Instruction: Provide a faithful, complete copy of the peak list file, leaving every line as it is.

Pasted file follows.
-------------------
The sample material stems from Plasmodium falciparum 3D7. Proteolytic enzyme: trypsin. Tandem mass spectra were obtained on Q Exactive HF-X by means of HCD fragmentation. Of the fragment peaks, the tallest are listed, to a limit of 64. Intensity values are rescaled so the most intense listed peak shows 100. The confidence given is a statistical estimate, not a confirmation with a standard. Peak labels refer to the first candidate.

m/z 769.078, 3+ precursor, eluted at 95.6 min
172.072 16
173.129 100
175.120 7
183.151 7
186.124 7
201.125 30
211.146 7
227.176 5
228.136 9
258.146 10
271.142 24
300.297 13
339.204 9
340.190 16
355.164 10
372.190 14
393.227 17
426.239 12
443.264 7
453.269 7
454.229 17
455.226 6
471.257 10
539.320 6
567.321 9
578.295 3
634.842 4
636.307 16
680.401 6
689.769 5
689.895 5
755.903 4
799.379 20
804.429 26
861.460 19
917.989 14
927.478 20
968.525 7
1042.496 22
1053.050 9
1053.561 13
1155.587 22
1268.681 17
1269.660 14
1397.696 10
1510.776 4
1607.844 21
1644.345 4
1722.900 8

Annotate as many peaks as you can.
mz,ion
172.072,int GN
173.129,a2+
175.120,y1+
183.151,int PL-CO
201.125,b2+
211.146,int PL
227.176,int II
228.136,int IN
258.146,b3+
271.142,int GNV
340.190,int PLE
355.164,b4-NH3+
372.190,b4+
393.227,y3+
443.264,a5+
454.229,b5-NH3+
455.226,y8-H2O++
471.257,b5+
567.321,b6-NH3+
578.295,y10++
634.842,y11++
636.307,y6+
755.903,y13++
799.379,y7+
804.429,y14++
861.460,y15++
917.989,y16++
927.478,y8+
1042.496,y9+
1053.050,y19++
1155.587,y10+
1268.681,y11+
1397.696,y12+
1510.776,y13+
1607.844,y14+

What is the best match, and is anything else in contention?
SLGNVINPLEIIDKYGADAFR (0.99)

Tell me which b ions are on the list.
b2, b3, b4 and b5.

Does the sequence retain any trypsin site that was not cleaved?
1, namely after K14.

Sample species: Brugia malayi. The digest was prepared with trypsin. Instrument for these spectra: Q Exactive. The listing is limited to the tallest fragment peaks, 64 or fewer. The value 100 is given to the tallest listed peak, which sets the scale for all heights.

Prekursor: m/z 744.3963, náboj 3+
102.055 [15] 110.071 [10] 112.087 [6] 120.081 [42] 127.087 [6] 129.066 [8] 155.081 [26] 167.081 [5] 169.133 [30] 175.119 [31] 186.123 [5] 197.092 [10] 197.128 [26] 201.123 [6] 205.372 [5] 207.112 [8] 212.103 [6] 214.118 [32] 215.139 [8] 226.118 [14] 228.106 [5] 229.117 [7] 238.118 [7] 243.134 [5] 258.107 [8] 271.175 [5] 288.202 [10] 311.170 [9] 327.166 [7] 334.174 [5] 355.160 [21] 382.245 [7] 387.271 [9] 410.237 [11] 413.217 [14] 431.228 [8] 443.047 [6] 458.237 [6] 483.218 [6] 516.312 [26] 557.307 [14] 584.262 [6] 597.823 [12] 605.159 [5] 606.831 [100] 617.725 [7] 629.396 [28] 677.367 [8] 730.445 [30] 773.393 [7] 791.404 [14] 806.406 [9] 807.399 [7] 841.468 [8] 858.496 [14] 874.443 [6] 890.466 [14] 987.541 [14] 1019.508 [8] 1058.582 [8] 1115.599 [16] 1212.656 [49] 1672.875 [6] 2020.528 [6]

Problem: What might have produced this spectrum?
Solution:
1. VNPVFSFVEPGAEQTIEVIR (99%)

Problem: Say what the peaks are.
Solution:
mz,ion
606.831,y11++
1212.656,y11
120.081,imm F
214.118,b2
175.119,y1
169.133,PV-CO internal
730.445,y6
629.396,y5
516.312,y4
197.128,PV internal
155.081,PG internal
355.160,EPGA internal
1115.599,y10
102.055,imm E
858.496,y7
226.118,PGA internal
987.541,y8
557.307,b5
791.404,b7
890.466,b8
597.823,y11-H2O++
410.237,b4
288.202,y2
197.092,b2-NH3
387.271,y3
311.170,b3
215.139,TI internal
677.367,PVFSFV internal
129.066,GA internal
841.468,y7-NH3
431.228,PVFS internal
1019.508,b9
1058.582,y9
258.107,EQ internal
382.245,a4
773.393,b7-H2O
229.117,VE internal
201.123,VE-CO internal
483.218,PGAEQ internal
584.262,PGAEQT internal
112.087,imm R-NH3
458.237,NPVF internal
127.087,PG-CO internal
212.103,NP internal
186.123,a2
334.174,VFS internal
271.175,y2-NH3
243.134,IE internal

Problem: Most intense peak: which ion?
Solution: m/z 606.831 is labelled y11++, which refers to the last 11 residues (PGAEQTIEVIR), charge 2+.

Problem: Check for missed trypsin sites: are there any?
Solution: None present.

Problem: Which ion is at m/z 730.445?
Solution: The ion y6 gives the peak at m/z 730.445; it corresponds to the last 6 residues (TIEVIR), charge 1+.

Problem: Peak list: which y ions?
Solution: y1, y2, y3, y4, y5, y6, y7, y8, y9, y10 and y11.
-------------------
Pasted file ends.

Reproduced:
The sample material stems from Plasmodium falciparum 3D7. Proteolytic enzyme: trypsin. Tandem mass spectra were obtained on Q Exactive HF-X by means of HCD fragmentation. Of the fragment peaks, the tallest are listed, to a limit of 64. Intensity values are rescaled so the most intense listed peak shows 100. The confidence given is a statistical estimate, not a confirmation with a standard. Peak labels refer to the first candidate.

m/z 769.078, 3+ precursor, eluted at 95.6 min
172.072 16
173.129 100
175.120 7
183.151 7
186.124 7
201.125 30
211.146 7
227.176 5
228.136 9
258.146 10
271.142 24
300.297 13
339.204 9
340.190 16
355.164 10
372.190 14
393.227 17
426.239 12
443.264 7
453.269 7
454.229 17
455.226 6
471.257 10
539.320 6
567.321 9
578.295 3
634.842 4
636.307 16
680.401 6
689.769 5
689.895 5
755.903 4
799.379 20
804.429 26
861.460 19
917.989 14
927.478 20
968.525 7
1042.496 22
1053.050 9
1053.561 13
1155.587 22
1268.681 17
1269.660 14
1397.696 10
1510.776 4
1607.844 21
1644.345 4
1722.900 8

Annotate as many peaks as you can.
mz,ion
172.072,int GN
173.129,a2+
175.120,y1+
183.151,int PL-CO
201.125,b2+
211.146,int PL
227.176,int II
228.136,int IN
258.146,b3+
271.142,int GNV
340.190,int PLE
355.164,b4-NH3+
372.190,b4+
393.227,y3+
443.264,a5+
454.229,b5-NH3+
455.226,y8-H2O++
471.257,b5+
567.321,b6-NH3+
578.295,y10++
634.842,y11++
636.307,y6+
755.903,y13++
799.379,y7+
804.429,y14++
861.460,y15++
917.989,y16++
927.478,y8+
1042.496,y9+
1053.050,y19++
1155.587,y10+
1268.681,y11+
1397.696,y12+
1510.776,y13+
1607.844,y14+

What is the best match, and is anything else in contention?
SLGNVINPLEIIDKYGADAFR (0.99)

Tell me which b ions are on the list.
b2, b3, b4 and b5.

Does the sequence retain any trypsin site that was not cleaved?
1, namely after K14.

Sample species: Brugia malayi. The digest was prepared with trypsin. Instrument for these spectra: Q Exactive. The listing is limited to the tallest fragment peaks, 64 or fewer. The value 100 is given to the tallest listed peak, which sets the scale for all heights.

Prekursor: m/z 744.3963, náboj 3+
102.055 [15] 110.071 [10] 112.087 [6] 120.081 [42] 127.087 [6] 129.066 [8] 155.081 [26] 167.081 [5] 169.133 [30] 175.119 [31] 186.123 [5] 197.092 [10] 197.128 [26] 201.123 [6] 205.372 [5] 207.112 [8] 212.103 [6] 214.118 [32] 215.139 [8] 226.118 [14] 228.106 [5] 229.117 [7] 238.118 [7] 243.134 [5] 258.107 [8] 271.175 [5] 288.202 [10] 311.170 [9] 327.166 [7] 334.174 [5] 355.160 [21] 382.245 [7] 387.271 [9] 410.237 [11] 413.217 [14] 431.228 [8] 443.047 [6] 458.237 [6] 483.218 [6] 516.312 [26] 557.307 [14] 584.262 [6] 597.823 [12] 605.159 [5] 606.831 [100] 617.725 [7] 629.396 [28] 677.367 [8] 730.445 [30] 773.393 [7] 791.404 [14] 806.406 [9] 807.399 [7] 841.468 [8] 858.496 [14] 874.443 [6] 890.466 [14] 987.541 [14] 1019.508 [8] 1058.582 [8] 1115.599 [16] 1212.656 [49] 1672.875 [6] 2020.528 [6]

Problem: What might have produced this spectrum?
Solution:
1. VNPVFSFVEPGAEQTIEVIR (99%)

Problem: Say what the peaks are.
Solution:
mz,ion
606.831,y11++
1212.656,y11
120.081,imm F
214.118,b2
175.119,y1
169.133,PV-CO internal
730.445,y6
629.396,y5
516.312,y4
197.128,PV internal
155.081,PG internal
355.160,EPGA internal
1115.599,y10
102.055,imm E
858.496,y7
226.118,PGA internal
987.541,y8
557.307,b5
791.404,b7
890.466,b8
597.823,y11-H2O++
410.237,b4
288.202,y2
197.092,b2-NH3
387.271,y3
311.170,b3
215.139,TI internal
677.367,PVFSFV internal
129.066,GA internal
841.468,y7-NH3
431.228,PVFS internal
1019.508,b9
1058.582,y9
258.107,EQ internal
382.245,a4
773.393,b7-H2O
229.117,VE internal
201.123,VE-CO internal
483.218,PGAEQ internal
584.262,PGAEQT internal
112.087,imm R-NH3
458.237,NPVF internal
127.087,PG-CO internal
212.103,NP internal
186.123,a2
334.174,VFS internal
271.175,y2-NH3
243.134,IE internal

Problem: Most intense peak: which ion?
Solution: m/z 606.831 is labelled y11++, which refers to the last 11 residues (PGAEQTIEVIR), charge 2+.

Problem: Check for missed trypsin sites: are there any?
Solution: None present.

Problem: Which ion is at m/z 730.445?
Solution: The ion y6 gives the peak at m/z 730.445; it corresponds to the last 6 residues (TIEVIR), charge 1+.

Problem: Peak list: which y ions?
Solution: y1, y2, y3, y4, y5, y6, y7, y8, y9, y10 and y11.